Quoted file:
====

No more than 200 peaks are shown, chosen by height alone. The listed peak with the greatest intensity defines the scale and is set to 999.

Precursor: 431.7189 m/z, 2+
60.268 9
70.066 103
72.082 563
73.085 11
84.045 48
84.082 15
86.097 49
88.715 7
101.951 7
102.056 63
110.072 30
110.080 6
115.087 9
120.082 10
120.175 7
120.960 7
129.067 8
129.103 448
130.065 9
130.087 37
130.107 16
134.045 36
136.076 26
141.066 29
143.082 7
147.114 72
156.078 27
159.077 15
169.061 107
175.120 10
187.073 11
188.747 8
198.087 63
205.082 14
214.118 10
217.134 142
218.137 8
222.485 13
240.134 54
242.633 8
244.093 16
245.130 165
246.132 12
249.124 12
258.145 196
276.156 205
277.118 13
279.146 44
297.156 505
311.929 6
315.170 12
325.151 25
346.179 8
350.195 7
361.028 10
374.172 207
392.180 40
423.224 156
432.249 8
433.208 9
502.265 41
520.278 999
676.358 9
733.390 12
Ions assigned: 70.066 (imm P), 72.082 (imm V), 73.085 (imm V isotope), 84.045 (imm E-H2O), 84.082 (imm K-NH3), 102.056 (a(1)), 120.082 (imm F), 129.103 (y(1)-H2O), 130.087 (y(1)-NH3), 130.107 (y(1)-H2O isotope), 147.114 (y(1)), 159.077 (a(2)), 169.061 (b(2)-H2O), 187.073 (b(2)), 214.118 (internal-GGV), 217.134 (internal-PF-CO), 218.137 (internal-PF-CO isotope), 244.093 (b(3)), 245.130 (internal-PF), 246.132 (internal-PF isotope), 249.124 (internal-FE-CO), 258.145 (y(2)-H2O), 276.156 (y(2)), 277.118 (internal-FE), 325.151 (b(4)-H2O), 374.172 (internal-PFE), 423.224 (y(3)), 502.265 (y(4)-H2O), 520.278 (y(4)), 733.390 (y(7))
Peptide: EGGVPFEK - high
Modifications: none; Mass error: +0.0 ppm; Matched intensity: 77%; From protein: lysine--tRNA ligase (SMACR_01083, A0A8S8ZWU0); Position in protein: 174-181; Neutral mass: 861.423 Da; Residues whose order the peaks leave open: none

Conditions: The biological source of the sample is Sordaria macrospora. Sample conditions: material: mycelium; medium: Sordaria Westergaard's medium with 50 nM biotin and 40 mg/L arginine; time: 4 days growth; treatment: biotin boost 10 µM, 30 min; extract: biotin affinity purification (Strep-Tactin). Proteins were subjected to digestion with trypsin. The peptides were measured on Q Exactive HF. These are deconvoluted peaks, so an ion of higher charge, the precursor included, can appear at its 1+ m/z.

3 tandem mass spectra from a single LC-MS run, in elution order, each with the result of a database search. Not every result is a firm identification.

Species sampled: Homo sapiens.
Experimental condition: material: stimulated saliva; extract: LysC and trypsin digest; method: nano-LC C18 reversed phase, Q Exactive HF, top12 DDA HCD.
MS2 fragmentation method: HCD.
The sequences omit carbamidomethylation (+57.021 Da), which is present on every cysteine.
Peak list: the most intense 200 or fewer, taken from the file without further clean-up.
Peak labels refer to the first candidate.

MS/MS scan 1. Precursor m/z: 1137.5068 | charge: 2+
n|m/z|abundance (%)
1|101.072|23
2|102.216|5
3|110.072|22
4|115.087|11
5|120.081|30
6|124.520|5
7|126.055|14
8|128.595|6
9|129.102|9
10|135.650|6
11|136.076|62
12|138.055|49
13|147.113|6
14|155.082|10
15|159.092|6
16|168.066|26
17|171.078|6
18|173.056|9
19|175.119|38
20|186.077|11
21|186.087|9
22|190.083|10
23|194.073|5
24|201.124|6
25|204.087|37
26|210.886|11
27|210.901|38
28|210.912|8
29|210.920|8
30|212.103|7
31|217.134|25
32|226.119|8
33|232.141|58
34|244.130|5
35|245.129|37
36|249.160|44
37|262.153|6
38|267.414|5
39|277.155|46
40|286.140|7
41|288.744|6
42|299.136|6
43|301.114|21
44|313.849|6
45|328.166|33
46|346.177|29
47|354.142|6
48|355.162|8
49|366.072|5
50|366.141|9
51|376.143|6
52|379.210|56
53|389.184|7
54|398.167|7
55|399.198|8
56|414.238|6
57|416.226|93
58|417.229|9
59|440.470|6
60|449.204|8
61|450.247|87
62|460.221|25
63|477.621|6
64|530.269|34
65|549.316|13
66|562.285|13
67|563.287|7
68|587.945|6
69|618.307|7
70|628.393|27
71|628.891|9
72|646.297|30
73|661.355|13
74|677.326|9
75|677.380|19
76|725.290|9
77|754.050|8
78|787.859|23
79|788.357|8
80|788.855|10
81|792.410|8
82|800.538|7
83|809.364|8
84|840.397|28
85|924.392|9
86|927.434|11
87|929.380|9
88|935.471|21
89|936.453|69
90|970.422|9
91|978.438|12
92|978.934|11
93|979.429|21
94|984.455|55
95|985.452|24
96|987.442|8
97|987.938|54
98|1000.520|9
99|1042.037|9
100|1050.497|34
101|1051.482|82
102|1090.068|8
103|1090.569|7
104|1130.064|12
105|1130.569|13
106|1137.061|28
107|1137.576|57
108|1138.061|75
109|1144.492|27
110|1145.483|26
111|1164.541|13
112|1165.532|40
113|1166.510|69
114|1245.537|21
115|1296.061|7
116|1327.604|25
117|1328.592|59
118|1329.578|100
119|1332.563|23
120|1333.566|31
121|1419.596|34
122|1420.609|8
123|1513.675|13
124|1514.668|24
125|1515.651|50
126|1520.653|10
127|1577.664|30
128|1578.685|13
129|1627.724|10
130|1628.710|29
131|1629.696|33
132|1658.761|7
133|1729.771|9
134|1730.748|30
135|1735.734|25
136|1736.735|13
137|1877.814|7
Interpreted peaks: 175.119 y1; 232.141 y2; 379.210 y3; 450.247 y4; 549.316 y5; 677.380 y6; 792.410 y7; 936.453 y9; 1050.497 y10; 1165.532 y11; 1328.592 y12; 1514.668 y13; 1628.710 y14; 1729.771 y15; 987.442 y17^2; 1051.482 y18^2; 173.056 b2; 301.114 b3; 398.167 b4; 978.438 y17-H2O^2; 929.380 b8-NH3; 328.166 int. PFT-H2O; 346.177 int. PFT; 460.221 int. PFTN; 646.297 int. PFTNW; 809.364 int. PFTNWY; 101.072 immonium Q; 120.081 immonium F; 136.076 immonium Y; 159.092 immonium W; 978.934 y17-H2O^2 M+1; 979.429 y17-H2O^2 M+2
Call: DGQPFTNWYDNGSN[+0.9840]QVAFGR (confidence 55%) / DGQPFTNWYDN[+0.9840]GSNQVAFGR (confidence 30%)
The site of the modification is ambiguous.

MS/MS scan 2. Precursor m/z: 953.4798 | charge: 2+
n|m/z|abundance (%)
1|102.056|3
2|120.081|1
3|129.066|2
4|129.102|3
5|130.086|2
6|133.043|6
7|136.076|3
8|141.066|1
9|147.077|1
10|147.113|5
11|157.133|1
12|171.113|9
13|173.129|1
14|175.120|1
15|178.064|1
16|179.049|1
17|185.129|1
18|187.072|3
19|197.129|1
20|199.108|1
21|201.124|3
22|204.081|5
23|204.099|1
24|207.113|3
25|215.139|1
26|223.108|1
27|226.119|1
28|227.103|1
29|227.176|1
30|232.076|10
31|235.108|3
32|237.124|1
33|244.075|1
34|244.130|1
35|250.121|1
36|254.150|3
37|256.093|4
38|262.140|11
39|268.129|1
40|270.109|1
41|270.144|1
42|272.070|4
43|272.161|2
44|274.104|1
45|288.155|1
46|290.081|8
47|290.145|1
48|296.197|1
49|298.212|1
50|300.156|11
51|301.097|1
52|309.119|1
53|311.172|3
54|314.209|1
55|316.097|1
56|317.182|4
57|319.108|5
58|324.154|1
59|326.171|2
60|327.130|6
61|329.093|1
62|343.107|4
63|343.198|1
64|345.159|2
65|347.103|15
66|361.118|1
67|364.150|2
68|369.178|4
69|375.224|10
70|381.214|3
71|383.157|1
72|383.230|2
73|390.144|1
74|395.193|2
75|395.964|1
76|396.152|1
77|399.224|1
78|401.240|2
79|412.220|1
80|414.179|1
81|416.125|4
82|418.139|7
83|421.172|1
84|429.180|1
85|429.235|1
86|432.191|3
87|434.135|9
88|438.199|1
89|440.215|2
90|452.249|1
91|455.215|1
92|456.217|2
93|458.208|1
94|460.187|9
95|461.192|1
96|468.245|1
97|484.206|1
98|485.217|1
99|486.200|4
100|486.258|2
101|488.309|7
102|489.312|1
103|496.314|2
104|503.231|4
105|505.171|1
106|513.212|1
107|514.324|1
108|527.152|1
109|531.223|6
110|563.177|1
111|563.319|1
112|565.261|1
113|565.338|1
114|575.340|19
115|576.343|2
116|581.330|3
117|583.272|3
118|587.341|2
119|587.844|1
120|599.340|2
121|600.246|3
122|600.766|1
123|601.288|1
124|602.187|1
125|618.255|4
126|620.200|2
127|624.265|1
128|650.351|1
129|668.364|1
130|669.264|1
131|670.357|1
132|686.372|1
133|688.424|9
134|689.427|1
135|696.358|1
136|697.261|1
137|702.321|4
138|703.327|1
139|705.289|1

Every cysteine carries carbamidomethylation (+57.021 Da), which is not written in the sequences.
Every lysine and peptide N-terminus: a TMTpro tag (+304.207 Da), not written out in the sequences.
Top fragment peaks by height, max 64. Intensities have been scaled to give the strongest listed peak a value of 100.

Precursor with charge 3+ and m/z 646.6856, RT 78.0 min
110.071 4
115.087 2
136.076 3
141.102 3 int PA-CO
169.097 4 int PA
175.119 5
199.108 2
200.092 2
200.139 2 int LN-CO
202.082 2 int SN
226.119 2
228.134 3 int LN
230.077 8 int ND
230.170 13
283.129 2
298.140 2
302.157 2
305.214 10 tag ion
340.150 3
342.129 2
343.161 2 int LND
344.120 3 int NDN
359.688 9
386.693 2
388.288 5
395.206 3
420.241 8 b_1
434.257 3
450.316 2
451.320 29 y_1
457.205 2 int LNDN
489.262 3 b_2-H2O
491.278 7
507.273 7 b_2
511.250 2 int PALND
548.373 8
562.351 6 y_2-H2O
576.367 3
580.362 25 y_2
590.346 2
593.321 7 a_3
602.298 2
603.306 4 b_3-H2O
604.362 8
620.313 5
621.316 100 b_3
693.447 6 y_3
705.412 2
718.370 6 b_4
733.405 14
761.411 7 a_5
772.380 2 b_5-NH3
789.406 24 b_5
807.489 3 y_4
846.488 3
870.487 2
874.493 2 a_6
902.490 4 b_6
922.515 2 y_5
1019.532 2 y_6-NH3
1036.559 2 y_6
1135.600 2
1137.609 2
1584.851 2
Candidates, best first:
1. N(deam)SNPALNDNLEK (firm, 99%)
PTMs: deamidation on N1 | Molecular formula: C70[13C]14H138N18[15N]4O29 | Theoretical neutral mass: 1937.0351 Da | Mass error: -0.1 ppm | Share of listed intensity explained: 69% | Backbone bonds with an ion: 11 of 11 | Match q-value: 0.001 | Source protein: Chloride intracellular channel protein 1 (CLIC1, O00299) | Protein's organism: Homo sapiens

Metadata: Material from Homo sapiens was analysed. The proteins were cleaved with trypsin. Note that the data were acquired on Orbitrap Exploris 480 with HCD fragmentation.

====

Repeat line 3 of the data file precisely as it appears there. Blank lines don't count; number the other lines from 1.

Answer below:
60.268 9